Both the enhancing and controlling cycles are an integral part of laws of nature.

Water helps wood grow and is weakened in the process. If there is a lot of wood, but not enough water, wood absorbs all water. If there is too much water, it makes the wood rot or carries it away.

Earth controls water so that it doesn't drown the world. Instead it is contained and can be made useful. If earth is too strong, it blocks water courses and water becomes useless. If water is too strong, it floods over the earth and washes it away.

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Each of the five types of qi originates from the union of yin and yang. This is shown by the numerology of Hetu or River Map. Also compare it with sixiang.

The five types of qi are shown in their respective directions: water in north, wood in east, fire in south, metal in west, and earth in the center.

Heaven 1 gives birth to water. Earth 6 completes it.
Earth 2 gives birth to fire. Heaven 7 completes it.
Heaven 3 gives birth to wood. Earth 8 completes it.
Earth 4 gives birth to metal. Heaven 9 completes it.
Heaven 5 gives birth to earth. Earth 10 completes it.

Even numbers represent yin and Earth.
Odd numbers represent yang and Heaven.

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Xiantian Bagua

If we take the image of sixiang and add a third yin or yang line on top of each bigram, we derive eight trigrams or bagua. This arrangement is called Xiantian Bagua or Original Bagua.

Click on the guas to find out some of their correspondences:

It is a static image of the physical world.

Qian (Heaven) is above and Kun (Earth) is below.

Li (fire, sun) and Kan (water, moon) shine between Heaven and Earth.

Zhen (thunder) and Xun (wind) excite the atmosphere.

Gen (mountain) and Dui (wetland) interchange their qi and thus provide the geographical environment for human action.

"Thunder moves things;
Wind scatters.
Rain (Kan) moistens.
Sun (Li) dries.
Gen stops;
Dui delights.
Qian rules;
Kun preserves."

(Yijing: Shuo Gua Zhuan)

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Houtian Bagua

In Houtian Bagua or Later Bagua the guas or trigrams are arranged so as to show the dynamic change of time.

"Supreme comes forth in Zhen. Structured in Xun. See each other in Li. Receive service in Kun. Rejoice in Dui. Struggle in Qian. Toil in Kan. Rest in Gen."

Click on the guas to find out some of their correspondences:

"All things originate in Zhen in east.

They are structured in Xun in south-east; orderliness means that all things are pure and equal.

Li denotes brightness, all things see each another; it is the trigram of south. The sages faced south to listen to the ten thousand things; then they administered them well. They took that practice from this trigram.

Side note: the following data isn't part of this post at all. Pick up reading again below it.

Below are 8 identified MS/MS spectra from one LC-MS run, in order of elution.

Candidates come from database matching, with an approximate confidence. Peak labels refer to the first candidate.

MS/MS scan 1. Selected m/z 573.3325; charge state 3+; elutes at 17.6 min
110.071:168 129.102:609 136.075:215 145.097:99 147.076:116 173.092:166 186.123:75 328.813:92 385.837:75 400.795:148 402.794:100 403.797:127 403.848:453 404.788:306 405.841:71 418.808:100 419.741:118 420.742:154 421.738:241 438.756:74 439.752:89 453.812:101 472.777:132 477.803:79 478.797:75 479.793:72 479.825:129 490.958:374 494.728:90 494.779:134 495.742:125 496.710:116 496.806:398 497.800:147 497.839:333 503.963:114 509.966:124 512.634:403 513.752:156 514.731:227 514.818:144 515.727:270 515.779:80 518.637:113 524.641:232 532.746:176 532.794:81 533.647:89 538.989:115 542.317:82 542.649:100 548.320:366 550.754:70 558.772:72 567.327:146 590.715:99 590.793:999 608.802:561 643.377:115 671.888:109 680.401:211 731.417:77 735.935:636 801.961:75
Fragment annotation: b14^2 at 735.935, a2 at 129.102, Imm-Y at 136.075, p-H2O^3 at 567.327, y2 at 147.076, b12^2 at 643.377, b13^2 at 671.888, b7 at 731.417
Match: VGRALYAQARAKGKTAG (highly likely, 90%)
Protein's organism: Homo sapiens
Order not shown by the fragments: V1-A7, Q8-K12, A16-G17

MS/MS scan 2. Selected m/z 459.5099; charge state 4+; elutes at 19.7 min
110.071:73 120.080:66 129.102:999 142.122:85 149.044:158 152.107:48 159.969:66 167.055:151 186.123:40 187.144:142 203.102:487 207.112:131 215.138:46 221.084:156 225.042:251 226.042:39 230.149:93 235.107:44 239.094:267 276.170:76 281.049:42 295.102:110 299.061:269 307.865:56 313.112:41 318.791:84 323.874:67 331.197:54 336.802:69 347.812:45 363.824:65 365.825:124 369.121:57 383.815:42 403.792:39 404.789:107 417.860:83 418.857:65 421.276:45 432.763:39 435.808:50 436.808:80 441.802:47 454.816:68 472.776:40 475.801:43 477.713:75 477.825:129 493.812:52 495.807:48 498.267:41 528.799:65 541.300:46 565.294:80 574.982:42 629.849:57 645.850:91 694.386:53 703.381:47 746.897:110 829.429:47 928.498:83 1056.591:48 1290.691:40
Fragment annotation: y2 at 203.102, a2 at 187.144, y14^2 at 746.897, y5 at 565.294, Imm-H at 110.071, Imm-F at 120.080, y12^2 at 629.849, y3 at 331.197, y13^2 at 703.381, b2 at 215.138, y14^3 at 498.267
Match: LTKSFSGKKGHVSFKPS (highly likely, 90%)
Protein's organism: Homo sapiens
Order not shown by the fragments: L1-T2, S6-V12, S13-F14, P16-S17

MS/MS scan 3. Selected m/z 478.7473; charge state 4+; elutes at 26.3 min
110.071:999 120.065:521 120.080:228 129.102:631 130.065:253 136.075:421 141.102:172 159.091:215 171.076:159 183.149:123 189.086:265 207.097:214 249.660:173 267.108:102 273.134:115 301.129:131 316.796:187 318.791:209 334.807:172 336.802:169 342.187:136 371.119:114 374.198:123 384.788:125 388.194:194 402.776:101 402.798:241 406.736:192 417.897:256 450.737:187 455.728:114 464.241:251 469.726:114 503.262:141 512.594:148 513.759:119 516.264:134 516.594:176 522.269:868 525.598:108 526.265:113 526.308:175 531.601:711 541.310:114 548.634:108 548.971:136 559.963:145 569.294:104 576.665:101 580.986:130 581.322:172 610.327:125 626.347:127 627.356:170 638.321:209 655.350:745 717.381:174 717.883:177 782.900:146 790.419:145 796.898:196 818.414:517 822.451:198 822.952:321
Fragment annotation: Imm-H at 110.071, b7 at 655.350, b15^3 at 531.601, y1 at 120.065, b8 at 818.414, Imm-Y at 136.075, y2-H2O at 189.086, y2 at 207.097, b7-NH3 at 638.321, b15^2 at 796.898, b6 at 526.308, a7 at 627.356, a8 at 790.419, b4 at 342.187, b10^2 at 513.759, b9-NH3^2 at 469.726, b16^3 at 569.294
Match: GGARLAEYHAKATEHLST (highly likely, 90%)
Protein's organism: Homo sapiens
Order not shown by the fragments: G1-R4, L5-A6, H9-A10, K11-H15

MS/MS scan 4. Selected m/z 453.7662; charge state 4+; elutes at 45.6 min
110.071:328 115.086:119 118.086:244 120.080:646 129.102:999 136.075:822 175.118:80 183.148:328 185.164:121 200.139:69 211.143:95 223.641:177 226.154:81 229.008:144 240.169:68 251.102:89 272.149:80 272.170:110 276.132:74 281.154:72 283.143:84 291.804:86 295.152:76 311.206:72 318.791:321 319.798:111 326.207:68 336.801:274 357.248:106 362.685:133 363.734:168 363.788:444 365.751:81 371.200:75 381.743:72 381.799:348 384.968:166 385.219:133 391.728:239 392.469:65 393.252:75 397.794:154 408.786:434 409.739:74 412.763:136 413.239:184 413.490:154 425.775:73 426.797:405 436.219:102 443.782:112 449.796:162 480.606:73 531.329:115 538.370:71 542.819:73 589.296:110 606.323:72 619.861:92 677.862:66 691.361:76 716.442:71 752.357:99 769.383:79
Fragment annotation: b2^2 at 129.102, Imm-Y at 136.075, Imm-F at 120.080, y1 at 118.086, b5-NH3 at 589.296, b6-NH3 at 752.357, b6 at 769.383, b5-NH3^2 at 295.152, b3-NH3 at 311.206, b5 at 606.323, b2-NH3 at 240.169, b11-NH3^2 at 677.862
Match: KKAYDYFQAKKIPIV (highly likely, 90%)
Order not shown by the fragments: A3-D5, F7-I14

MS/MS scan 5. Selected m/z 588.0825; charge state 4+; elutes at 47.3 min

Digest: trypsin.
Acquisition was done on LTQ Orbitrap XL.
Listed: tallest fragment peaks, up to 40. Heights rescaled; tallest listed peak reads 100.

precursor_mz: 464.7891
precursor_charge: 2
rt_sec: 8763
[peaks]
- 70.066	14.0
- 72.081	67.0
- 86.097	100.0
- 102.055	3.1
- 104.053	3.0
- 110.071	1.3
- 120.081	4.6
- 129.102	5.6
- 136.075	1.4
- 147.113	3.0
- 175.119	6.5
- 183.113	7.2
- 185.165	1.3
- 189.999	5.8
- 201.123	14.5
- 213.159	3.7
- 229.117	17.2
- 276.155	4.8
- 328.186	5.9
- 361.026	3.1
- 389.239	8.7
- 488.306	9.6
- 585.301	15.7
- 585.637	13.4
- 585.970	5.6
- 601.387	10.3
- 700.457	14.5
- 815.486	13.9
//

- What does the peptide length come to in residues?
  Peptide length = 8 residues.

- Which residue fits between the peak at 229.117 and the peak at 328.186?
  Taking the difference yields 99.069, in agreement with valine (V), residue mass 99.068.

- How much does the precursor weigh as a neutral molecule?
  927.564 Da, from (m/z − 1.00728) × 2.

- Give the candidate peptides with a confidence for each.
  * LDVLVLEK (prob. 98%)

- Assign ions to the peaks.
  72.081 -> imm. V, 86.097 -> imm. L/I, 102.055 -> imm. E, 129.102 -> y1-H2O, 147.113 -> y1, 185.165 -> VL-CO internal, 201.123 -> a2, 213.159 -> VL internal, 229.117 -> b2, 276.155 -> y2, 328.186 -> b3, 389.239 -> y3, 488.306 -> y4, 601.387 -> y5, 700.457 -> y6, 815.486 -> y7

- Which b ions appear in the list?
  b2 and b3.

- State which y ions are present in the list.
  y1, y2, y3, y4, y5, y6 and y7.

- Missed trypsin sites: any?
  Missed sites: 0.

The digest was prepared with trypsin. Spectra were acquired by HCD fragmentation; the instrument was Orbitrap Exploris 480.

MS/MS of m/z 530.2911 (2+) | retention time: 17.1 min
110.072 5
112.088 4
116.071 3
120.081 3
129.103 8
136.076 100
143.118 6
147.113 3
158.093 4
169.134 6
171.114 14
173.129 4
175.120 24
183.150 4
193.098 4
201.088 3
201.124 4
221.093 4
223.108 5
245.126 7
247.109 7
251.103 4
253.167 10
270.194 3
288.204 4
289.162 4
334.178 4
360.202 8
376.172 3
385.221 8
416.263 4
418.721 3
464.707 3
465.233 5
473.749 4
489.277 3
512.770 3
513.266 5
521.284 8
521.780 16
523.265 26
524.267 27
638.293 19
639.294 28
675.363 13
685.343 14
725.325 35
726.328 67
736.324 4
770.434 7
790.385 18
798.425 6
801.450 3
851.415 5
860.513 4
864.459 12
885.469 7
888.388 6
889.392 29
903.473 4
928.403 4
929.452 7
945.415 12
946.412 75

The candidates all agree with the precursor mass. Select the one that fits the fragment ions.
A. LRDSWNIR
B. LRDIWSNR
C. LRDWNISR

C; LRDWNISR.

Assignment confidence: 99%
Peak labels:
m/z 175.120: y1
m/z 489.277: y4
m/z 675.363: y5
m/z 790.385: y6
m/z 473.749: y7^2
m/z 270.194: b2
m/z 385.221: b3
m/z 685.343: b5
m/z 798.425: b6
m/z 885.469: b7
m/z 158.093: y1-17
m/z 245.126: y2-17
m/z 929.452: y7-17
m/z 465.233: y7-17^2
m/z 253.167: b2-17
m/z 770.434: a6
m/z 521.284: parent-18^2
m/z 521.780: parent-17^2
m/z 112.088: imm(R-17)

Kun means the earth (placed at south-west), which nourishes the ten thousand things. Thus it is said 'Receive service from Kun'.

Dui corresponds to mid-autumn (west), when ten thousand things rejoice. Therefore it is said 'Rejoice in Dui'.

Struggles begin in Qian, which is the trigram of north-west. It shows Yin and Yang provoking each other.

Kan is water, the trigram of exact north, where the ten thousand things return to find comfort and rest.

Gen is the trigram of north-east. All things achieve completion and prepare for a new beginning. Hence it is said 'Bring achievement in Gen'."

(Yijing: Shuo Gua Zhuan)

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Click on the numbers to see information about Jiuxing or 9 Stars.

Luoshu is also called the Magic Square. Since ancient times people have been fascinated by its mathematical structure. The numbers in each vertical and horizontal row as well as both diagonal rows add up to 15. The ancient Chinese saw in Luoshu a reflection of Celestial order. Each number was assigned to one of the stars of the most striking asterism in the Northern sky, Beidou or the Big Dipper.

Click on the stars to see their Luoshu numbers and names.


The pattern of Luoshu became a mathematical formula used in calculating the nature of both Terrestrial and Celestial qi. Luoshu itself desribes the qi of Earth (space). In order to map the qi of Heaven (time) the stars are flown along the Luoshu path (5-6-7-8-9-1-2-3-4) either forward or backward. This technique is used in the Xuankong Feixing School to obtain a star chart (energy map) for a building according to its direction and the time of its construction. From this map the fortunes of the house and people residing in it can be read.